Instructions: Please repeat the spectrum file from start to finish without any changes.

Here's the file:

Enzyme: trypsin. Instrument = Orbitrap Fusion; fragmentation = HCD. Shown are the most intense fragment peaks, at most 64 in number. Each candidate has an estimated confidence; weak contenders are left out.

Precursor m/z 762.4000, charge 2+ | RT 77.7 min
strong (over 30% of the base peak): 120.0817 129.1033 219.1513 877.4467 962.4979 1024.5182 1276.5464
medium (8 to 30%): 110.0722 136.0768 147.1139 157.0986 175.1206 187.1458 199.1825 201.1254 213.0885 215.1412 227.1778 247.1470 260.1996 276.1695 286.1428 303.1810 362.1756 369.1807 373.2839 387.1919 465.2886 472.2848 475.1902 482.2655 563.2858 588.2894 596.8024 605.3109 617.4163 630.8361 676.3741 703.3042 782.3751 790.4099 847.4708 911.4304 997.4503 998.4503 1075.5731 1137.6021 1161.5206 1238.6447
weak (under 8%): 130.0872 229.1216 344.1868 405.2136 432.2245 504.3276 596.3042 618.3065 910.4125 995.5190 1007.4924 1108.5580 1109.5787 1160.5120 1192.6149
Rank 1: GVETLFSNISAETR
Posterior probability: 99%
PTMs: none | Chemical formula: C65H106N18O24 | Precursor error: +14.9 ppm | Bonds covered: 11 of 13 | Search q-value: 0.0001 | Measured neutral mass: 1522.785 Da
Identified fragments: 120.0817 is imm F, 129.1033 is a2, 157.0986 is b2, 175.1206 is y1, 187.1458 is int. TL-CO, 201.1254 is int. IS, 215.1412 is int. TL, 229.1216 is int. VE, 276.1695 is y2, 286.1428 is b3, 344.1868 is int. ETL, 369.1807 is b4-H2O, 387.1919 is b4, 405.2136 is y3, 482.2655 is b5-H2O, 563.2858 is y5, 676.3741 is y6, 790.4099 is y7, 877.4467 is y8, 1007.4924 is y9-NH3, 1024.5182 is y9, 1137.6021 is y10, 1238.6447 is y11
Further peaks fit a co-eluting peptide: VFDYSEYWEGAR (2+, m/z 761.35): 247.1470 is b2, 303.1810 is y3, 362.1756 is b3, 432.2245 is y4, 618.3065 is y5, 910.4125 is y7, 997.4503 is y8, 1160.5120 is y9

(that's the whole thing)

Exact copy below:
Enzyme: trypsin. Instrument = Orbitrap Fusion; fragmentation = HCD. Shown are the most intense fragment peaks, at most 64 in number. Each candidate has an estimated confidence; weak contenders are left out.

Precursor m/z 762.4000, charge 2+ | RT 77.7 min
strong (over 30% of the base peak): 120.0817 129.1033 219.1513 877.4467 962.4979 1024.5182 1276.5464
medium (8 to 30%): 110.0722 136.0768 147.1139 157.0986 175.1206 187.1458 199.1825 201.1254 213.0885 215.1412 227.1778 247.1470 260.1996 276.1695 286.1428 303.1810 362.1756 369.1807 373.2839 387.1919 465.2886 472.2848 475.1902 482.2655 563.2858 588.2894 596.8024 605.3109 617.4163 630.8361 676.3741 703.3042 782.3751 790.4099 847.4708 911.4304 997.4503 998.4503 1075.5731 1137.6021 1161.5206 1238.6447
weak (under 8%): 130.0872 229.1216 344.1868 405.2136 432.2245 504.3276 596.3042 618.3065 910.4125 995.5190 1007.4924 1108.5580 1109.5787 1160.5120 1192.6149
Rank 1: GVETLFSNISAETR
Posterior probability: 99%
PTMs: none | Chemical formula: C65H106N18O24 | Precursor error: +14.9 ppm | Bonds covered: 11 of 13 | Search q-value: 0.0001 | Measured neutral mass: 1522.785 Da
Identified fragments: 120.0817 is imm F, 129.1033 is a2, 157.0986 is b2, 175.1206 is y1, 187.1458 is int. TL-CO, 201.1254 is int. IS, 215.1412 is int. TL, 229.1216 is int. VE, 276.1695 is y2, 286.1428 is b3, 344.1868 is int. ETL, 369.1807 is b4-H2O, 387.1919 is b4, 405.2136 is y3, 482.2655 is b5-H2O, 563.2858 is y5, 676.3741 is y6, 790.4099 is y7, 877.4467 is y8, 1007.4924 is y9-NH3, 1024.5182 is y9, 1137.6021 is y10, 1238.6447 is y11
Further peaks fit a co-eluting peptide: VFDYSEYWEGAR (2+, m/z 761.35): 247.1470 is b2, 303.1810 is y3, 362.1756 is b3, 432.2245 is y4, 618.3065 is y5, 910.4125 is y7, 997.4503 is y8, 1160.5120 is y9